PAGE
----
“Rough Country” (2009) is the third book starring Virgil Flowers, a series John Sandford started in 2008. Sandford is best known for the Lucas Davenport “Prey” series (each title includes the word “prey”). He started that series in 1989, and has now pumped out 21 “Prey” books. But the Virgil Flowers books are better. Or, at least, Flowers is a much more interesting character than Davenport (for whom Flowers works, out of Minneapolis).
I read the first two Virgil Flowers books back-to-back in January 2010, and followed them with two of the Prey books. I reviewed all four together. Plenty of the Flowers free-spirit personality comes out in “Rough Country,” all wrapped in a package which includes shoulder-length blonde hair, a T-shirt from a rock groups, a blazer, and cowboy boots. Before going to sleep, Flowers usually thinks about God.
“Rough Country” finds him fishing in a remote area outside of the Twin Cities. At a lake resort called the Eagle’s Nest, a place which attracts lesbians who want to get away, a businesswoman is murdered while canoeing. Virgil, being nearby, is asked to investigate. The plot includes a promising singer named Wendy and her all-girl band, her father, a very strange brother called the Deuce, some interested local policemen, the hotel’s owner and its prospective buyer, and a continually frustrated love entanglement.
I don’t like books where key clues aren’t divulged until the end, when the protagonist unspins how the murder happened to astonished listeners (one of whom is usually the bad guy). Some of the older writers, like Chandler and Hammett, tended to do that, and you see it a lot in movies. I don’t think that’s playing fair. The reader should have access to all of the clues that the protagonist has access to, and at the same time. We should be privy to the protagonist’s thoughts as he’s putting things together, not kept in the dark until he lays it all out.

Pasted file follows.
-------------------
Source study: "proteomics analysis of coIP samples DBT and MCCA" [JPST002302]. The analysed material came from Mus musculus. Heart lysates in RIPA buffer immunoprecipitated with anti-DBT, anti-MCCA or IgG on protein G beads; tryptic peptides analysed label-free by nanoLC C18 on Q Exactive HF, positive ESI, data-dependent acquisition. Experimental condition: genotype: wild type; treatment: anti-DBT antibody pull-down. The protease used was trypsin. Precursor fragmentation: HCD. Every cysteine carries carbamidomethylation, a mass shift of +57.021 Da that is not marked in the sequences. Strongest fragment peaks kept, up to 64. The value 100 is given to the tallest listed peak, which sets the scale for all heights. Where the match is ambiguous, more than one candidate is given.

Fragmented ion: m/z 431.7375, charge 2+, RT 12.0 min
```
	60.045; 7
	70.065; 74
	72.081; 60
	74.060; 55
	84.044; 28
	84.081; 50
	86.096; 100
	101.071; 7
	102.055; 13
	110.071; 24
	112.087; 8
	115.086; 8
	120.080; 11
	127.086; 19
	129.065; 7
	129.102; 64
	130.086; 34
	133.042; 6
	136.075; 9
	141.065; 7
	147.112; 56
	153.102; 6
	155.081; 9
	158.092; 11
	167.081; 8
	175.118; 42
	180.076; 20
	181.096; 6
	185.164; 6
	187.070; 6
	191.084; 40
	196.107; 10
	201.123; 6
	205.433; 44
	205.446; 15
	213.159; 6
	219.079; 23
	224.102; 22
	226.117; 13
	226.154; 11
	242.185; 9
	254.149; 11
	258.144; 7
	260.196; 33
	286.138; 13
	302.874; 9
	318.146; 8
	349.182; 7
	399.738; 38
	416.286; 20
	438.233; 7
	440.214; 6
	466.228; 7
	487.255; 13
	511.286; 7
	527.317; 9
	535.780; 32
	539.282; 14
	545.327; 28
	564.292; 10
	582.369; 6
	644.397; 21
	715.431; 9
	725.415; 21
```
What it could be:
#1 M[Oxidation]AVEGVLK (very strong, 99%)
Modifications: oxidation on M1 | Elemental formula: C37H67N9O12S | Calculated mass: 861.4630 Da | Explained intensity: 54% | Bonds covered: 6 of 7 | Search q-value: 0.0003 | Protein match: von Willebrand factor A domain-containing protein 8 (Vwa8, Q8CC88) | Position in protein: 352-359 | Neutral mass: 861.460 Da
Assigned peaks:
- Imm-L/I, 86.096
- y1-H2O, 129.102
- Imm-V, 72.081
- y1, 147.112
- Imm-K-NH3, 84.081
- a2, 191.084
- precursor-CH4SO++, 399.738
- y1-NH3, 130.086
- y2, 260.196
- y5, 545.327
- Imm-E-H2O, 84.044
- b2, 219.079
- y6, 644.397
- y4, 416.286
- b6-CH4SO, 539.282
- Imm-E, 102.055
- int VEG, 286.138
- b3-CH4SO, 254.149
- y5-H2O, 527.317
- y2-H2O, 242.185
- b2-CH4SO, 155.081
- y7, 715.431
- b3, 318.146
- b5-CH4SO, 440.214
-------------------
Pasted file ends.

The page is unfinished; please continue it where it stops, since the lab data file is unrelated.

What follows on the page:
In “Rough Country,” when the murderer was finally revealed and Flowers explains to others how he cracked the case, I realized that Sandford had dropped all of those clues along the way. Everything was there, practically staring me in the face, but I hadn’t been smart enough to put it together. That is playing fair, and playing very cleverly–telling me what happened, but without me realizing it.
As in the other two books, Lucas Davenport makes recurring appearances, usually by phone as Virgil Flowers keeps him posted about how the investigation is going.
While I enjoyed “Rough Country,” I liked the first two books, “Dark of the Moon” and “Heat Lightning,” even better. A fourth Flowers book came out in hardback in September 2010, so I can expect the paperback sometime this summer.
Sandford’s real name is John Camp. He didn’t start writing novels until age 45. Before that, he was a Pulitzer Prize winning reporter, a job he left after hitting it big as a novel writer. His first book was “Fool’s Run,” the first Kidd book. But then he wrote “Rules of Prey,” which Putnam put on a fast-track because it was so good. The result: the two books were coming out within months of each other. To avoid confusion, Putnam asked him to come up with a pseudonym. He chose his father’s middle name, Sandford.